This internship has provided me with confidence in tackling social media marketing campaigns, events, corresponding clients and the likes. Besides the immense learning curve, I have also built lasting relationships over the months with my colleagues who were not only warm, but very helpful at every turn. This surely made Social Beat stand out among all the other organisations I have associated with. I have never had to hesitate to seek assistance or inputs from even the senior most employees/ managers.
This internship has been a truly rewarding experience in terms of exposure to the industry, client allocation, the nature of my job, as well as the organisational culture. Not just professionally, Social Beat also allowed me to become more spontaneous and divergent in my thinking, more refined in executing assignments, and thus helped me grow personally too.
Lastly, but most importantly, I experienced "have fun while you work" quite literally at Social Beat!
23 January 2020, Mumbai - Social Beat’s fourth edition of its Digital Leadership Summit was held in Mumbai, in which the top industry leaders across sectors came together to share their insights and experiences, as well as forecast digital marketing trends for the future. Last year’s Summit, which was conducted in Bangalore and Mumbai, was a huge success, focusing on innovations across video, vernacular trends, voice marketing, and Artificial Intelligence and Virtual Reality. This year, one of the biggest talking points of the Summit was tapping into India’s next billion data users, how they will influence digital transformation across Bharat, and leading through disruption in various sectors.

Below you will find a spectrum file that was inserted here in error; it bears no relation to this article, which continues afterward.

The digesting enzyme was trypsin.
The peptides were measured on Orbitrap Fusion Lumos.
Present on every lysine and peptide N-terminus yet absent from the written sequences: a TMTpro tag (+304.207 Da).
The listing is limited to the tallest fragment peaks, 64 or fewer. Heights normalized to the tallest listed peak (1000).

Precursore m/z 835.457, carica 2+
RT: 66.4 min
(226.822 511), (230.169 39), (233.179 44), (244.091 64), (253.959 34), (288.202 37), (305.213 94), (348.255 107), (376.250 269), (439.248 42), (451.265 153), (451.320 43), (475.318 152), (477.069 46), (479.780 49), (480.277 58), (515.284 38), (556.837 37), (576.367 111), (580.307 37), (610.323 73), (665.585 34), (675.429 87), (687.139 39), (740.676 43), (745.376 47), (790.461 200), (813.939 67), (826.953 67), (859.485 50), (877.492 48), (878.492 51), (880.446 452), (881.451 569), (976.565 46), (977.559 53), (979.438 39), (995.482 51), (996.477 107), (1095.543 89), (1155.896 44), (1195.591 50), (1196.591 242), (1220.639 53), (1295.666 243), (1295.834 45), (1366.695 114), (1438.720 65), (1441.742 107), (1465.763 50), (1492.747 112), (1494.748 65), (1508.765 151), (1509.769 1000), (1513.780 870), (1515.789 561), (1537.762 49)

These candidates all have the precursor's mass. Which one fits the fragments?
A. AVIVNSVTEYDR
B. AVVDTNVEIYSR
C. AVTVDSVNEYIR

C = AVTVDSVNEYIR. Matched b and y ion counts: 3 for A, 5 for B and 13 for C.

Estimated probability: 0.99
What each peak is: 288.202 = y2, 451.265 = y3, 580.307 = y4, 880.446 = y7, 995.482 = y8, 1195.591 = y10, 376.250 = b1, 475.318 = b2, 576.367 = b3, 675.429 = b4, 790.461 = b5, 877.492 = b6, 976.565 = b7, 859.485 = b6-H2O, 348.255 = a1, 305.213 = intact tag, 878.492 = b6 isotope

The Summit focused on the prospect of the digital space this new decade, especially this current financial year. Sectors that are expected to see transformation were also discussed, including FMCG, retail, e-commerce, B2B, BFSI, real estate, and Internet businesses. Abhinav Jain, Co-Founder of Shop101 and Kaushik Mukhergee, Co-Founder and COO of SUGAR Cosmetics took up the first two sessions. They spoke about their individual brands, and how each of them introduced their products to consumers in the Tier II and Tier III cities - targeting to reach close to 400 million new Internet users. Abhinav also shared his insights on leveraging social relationships of sellers and democratizing commerce with a seamless product. He then spoke about creating micro-entrepreneurs in Bharat, driving 70% of transactions from outside top cities.
This was followed by a panel discussion on leading BFSI through disruption. This session included Ajit Narasimhan, CMO of Sundaram Mutual Funds, and MVS Murthy, Head of Marketing, Digital and Corporate Communications at Tata Mutual Funds. Moderating the panel, David Appasamy, Head of Brand and Strategy of Social Beat, said, “While the banking and financial service sector has been slow to adopt digital, many upcoming trends and new technologies are taking efficiency and outreach to new heights. Big data, AI, and voice are just a few major trends that are likely to make a huge impact on BFSI.”
The next series of talks were led by Ravi Saxena, CEO of Wonderchef, Sandeep Lodha, CEO of Weddingz.in and of OYO, and Arjun Choudhary, Chief Business Officer and Founding member of mfine. Mr Ravi spoke about how Wonderchef has built its brand name and become a digitally-led business in a competitive market, while Sandeep and Arjun spoke about the disruption of their business fields in India, and solving challenges using the right channel mix and building great community networks. Sandeep also shed light on how innovation can impact a digital user’s behaviour, and the influence innovation has which can potentially disrupt the wedding industry.